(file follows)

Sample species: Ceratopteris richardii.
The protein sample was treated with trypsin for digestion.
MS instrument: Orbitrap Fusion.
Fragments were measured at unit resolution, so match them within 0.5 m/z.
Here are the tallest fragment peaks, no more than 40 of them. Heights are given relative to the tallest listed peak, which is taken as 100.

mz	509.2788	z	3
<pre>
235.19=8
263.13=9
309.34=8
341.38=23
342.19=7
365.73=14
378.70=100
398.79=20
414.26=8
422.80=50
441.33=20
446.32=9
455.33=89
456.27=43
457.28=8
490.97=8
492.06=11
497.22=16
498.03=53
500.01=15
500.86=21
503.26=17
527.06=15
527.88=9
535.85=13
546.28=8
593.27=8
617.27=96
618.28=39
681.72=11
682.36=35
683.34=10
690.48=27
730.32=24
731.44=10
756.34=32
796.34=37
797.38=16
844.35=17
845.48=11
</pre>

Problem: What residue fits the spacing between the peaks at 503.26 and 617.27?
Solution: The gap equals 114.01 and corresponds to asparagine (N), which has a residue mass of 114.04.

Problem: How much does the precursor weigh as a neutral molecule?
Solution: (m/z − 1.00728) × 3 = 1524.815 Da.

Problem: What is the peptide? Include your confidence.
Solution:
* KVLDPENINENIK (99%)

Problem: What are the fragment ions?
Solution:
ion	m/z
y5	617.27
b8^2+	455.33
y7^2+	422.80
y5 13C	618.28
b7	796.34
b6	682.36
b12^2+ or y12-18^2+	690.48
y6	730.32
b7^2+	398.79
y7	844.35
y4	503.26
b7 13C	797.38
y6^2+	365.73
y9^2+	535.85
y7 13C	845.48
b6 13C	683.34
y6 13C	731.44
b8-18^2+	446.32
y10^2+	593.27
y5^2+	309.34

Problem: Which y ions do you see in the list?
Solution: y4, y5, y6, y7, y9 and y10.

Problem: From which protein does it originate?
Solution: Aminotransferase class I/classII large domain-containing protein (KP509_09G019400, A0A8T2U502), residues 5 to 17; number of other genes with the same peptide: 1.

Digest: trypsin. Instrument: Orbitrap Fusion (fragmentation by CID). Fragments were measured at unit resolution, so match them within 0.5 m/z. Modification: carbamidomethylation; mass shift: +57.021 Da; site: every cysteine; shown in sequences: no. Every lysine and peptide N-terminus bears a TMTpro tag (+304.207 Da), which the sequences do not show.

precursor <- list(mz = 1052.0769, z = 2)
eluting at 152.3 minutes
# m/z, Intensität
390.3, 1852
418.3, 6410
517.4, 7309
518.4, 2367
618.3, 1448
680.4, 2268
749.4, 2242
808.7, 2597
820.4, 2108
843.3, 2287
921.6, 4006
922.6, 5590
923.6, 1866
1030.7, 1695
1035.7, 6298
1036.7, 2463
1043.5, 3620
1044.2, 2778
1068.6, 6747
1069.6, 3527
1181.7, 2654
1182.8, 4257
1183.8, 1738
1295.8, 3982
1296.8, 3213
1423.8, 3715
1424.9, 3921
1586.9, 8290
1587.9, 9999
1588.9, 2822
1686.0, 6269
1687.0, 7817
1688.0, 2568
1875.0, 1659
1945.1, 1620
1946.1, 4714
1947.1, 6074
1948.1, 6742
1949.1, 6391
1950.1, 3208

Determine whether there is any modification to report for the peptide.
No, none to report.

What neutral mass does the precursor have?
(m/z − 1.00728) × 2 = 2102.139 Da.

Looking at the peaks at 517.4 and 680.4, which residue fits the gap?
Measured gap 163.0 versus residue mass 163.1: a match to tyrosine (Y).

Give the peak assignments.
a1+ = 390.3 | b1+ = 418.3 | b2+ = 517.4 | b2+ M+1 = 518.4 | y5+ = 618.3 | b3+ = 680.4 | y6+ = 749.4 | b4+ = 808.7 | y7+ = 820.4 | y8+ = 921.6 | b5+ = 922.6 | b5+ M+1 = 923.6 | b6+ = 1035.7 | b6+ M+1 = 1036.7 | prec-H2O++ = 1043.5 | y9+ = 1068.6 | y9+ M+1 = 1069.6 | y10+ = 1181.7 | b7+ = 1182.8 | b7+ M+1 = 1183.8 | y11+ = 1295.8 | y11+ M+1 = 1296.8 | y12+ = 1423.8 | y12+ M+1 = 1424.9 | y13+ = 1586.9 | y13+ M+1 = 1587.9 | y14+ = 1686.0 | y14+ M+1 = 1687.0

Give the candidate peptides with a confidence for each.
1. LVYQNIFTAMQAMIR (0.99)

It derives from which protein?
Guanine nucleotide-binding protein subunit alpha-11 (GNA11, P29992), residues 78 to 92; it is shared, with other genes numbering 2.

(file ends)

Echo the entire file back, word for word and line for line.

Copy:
Sample species: Ceratopteris richardii.
The protein sample was treated with trypsin for digestion.
MS instrument: Orbitrap Fusion.
Fragments were measured at unit resolution, so match them within 0.5 m/z.
Here are the tallest fragment peaks, no more than 40 of them. Heights are given relative to the tallest listed peak, which is taken as 100.

mz	509.2788	z	3
<pre>
235.19=8
263.13=9
309.34=8
341.38=23
342.19=7
365.73=14
378.70=100
398.79=20
414.26=8
422.80=50
441.33=20
446.32=9
455.33=89
456.27=43
457.28=8
490.97=8
492.06=11
497.22=16
498.03=53
500.01=15
500.86=21
503.26=17
527.06=15
527.88=9
535.85=13
546.28=8
593.27=8
617.27=96
618.28=39
681.72=11
682.36=35
683.34=10
690.48=27
730.32=24
731.44=10
756.34=32
796.34=37
797.38=16
844.35=17
845.48=11
</pre>

Problem: What residue fits the spacing between the peaks at 503.26 and 617.27?
Solution: The gap equals 114.01 and corresponds to asparagine (N), which has a residue mass of 114.04.

Problem: How much does the precursor weigh as a neutral molecule?
Solution: (m/z − 1.00728) × 3 = 1524.815 Da.

Problem: What is the peptide? Include your confidence.
Solution:
* KVLDPENINENIK (99%)

Problem: What are the fragment ions?
Solution:
ion	m/z
y5	617.27
b8^2+	455.33
y7^2+	422.80
y5 13C	618.28
b7	796.34
b6	682.36
b12^2+ or y12-18^2+	690.48
y6	730.32
b7^2+	398.79
y7	844.35
y4	503.26
b7 13C	797.38
y6^2+	365.73
y9^2+	535.85
y7 13C	845.48
b6 13C	683.34
y6 13C	731.44
b8-18^2+	446.32
y10^2+	593.27
y5^2+	309.34

Problem: Which y ions do you see in the list?
Solution: y4, y5, y6, y7, y9 and y10.

Problem: From which protein does it originate?
Solution: Aminotransferase class I/classII large domain-containing protein (KP509_09G019400, A0A8T2U502), residues 5 to 17; number of other genes with the same peptide: 1.

Digest: trypsin. Instrument: Orbitrap Fusion (fragmentation by CID). Fragments were measured at unit resolution, so match them within 0.5 m/z. Modification: carbamidomethylation; mass shift: +57.021 Da; site: every cysteine; shown in sequences: no. Every lysine and peptide N-terminus bears a TMTpro tag (+304.207 Da), which the sequences do not show.

precursor <- list(mz = 1052.0769, z = 2)
eluting at 152.3 minutes
# m/z, Intensität
390.3, 1852
418.3, 6410
517.4, 7309
518.4, 2367
618.3, 1448
680.4, 2268
749.4, 2242
808.7, 2597
820.4, 2108
843.3, 2287
921.6, 4006
922.6, 5590
923.6, 1866
1030.7, 1695
1035.7, 6298
1036.7, 2463
1043.5, 3620
1044.2, 2778
1068.6, 6747
1069.6, 3527
1181.7, 2654
1182.8, 4257
1183.8, 1738
1295.8, 3982
1296.8, 3213
1423.8, 3715
1424.9, 3921
1586.9, 8290
1587.9, 9999
1588.9, 2822
1686.0, 6269
1687.0, 7817
1688.0, 2568
1875.0, 1659
1945.1, 1620
1946.1, 4714
1947.1, 6074
1948.1, 6742
1949.1, 6391
1950.1, 3208

Determine whether there is any modification to report for the peptide.
No, none to report.

What neutral mass does the precursor have?
(m/z − 1.00728) × 2 = 2102.139 Da.

Looking at the peaks at 517.4 and 680.4, which residue fits the gap?
Measured gap 163.0 versus residue mass 163.1: a match to tyrosine (Y).

Give the peak assignments.
a1+ = 390.3 | b1+ = 418.3 | b2+ = 517.4 | b2+ M+1 = 518.4 | y5+ = 618.3 | b3+ = 680.4 | y6+ = 749.4 | b4+ = 808.7 | y7+ = 820.4 | y8+ = 921.6 | b5+ = 922.6 | b5+ M+1 = 923.6 | b6+ = 1035.7 | b6+ M+1 = 1036.7 | prec-H2O++ = 1043.5 | y9+ = 1068.6 | y9+ M+1 = 1069.6 | y10+ = 1181.7 | b7+ = 1182.8 | b7+ M+1 = 1183.8 | y11+ = 1295.8 | y11+ M+1 = 1296.8 | y12+ = 1423.8 | y12+ M+1 = 1424.9 | y13+ = 1586.9 | y13+ M+1 = 1587.9 | y14+ = 1686.0 | y14+ M+1 = 1687.0

Give the candidate peptides with a confidence for each.
1. LVYQNIFTAMQAMIR (0.99)

It derives from which protein?
Guanine nucleotide-binding protein subunit alpha-11 (GNA11, P29992), residues 78 to 92; it is shared, with other genes numbering 2.